Shipments of particular products are made from the facility offering the product desired. If the product is available at more than one facility, other factors such as location of the customer, productive capacity of the facility and activity of the facility enter into the decision regarding shipments. The Company regularly contracts on a quarterly basis with many of its larger customers to supply minimum quantities of steel.
 
Tubular Products. The Company sells its tubular products nationally to approximately 230 customers. The Company’s principal customers for these products are steel and pipe distributors, piling contractors and LSS. Sales of pipe to LSS accounted for approximately 15% of the Company’s total sales in fiscal 2006.
 
The Company sells its tubular products through its own sales force comprised of four professional sales personnel under the direction of the Senior Vice President — Sales and Marketing. Salesmen are paid on a salary and commission basis.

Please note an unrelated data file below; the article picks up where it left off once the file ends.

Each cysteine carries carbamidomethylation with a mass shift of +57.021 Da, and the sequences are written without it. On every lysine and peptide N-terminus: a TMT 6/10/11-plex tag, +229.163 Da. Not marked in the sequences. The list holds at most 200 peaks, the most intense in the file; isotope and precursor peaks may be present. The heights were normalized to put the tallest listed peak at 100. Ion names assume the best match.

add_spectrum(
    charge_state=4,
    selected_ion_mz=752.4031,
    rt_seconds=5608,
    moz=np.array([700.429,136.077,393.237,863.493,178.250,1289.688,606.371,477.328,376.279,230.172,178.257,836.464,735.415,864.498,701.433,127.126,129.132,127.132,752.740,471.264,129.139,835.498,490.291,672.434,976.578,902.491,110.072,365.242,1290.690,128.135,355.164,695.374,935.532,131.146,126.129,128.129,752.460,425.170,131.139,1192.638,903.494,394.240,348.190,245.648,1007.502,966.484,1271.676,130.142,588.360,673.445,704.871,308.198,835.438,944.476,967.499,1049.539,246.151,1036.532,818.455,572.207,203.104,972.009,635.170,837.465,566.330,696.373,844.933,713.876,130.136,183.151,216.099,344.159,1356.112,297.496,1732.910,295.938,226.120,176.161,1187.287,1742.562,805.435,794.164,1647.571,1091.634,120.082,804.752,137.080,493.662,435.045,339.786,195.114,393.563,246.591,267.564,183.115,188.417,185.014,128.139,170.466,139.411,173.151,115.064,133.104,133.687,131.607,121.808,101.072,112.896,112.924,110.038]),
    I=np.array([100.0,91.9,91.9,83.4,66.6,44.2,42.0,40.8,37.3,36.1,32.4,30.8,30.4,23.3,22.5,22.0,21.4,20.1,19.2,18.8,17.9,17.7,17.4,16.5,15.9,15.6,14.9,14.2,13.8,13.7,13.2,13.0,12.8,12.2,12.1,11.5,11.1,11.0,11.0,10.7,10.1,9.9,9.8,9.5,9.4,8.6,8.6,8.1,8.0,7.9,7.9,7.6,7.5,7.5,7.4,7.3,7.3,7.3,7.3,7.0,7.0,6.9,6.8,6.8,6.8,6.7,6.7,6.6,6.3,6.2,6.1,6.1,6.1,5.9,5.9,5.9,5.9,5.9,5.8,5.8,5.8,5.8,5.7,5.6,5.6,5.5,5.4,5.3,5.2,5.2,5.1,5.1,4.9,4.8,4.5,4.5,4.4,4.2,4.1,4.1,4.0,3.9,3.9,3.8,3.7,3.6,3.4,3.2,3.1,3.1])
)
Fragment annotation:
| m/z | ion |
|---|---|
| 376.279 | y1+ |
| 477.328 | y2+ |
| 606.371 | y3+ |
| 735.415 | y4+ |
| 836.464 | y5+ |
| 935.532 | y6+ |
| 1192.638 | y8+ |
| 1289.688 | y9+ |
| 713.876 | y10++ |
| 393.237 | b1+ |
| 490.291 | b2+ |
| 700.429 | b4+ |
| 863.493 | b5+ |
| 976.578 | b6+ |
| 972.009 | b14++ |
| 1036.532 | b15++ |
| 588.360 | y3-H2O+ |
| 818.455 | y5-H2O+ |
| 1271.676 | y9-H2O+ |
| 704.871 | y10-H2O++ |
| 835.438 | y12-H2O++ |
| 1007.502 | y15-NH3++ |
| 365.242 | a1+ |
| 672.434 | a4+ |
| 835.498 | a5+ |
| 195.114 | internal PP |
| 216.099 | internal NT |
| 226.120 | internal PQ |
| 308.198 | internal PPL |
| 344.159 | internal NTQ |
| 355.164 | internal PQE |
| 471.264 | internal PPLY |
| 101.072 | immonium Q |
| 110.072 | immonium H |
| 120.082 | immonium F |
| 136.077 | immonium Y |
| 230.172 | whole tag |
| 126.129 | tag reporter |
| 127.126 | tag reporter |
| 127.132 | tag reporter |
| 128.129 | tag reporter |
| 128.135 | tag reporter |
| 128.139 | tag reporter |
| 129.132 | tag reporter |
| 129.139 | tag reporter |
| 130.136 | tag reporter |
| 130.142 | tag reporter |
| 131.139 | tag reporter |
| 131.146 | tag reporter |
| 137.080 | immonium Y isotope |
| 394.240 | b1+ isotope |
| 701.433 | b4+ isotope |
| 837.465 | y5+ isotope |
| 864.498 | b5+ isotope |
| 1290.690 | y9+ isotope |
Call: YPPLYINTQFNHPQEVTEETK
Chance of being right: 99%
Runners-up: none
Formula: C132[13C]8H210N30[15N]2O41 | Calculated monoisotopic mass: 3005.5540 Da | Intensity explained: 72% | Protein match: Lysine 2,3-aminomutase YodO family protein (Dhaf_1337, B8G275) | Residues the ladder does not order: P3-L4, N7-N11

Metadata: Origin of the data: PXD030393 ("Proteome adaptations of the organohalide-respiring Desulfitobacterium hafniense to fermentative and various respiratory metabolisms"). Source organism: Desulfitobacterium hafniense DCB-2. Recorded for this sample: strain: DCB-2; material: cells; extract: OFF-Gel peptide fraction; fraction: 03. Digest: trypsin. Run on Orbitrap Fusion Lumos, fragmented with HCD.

Competition
 
The Company is engaged in a non-seasonal, highly-competitive business. The Company competes with steel mills, importers and steel service centers. The steel industry, in general, is characterized by a small number of extremely large companies dominating the bulk of the market and a large number of relatively small companies, such as the Company, competing for a limited share of such market.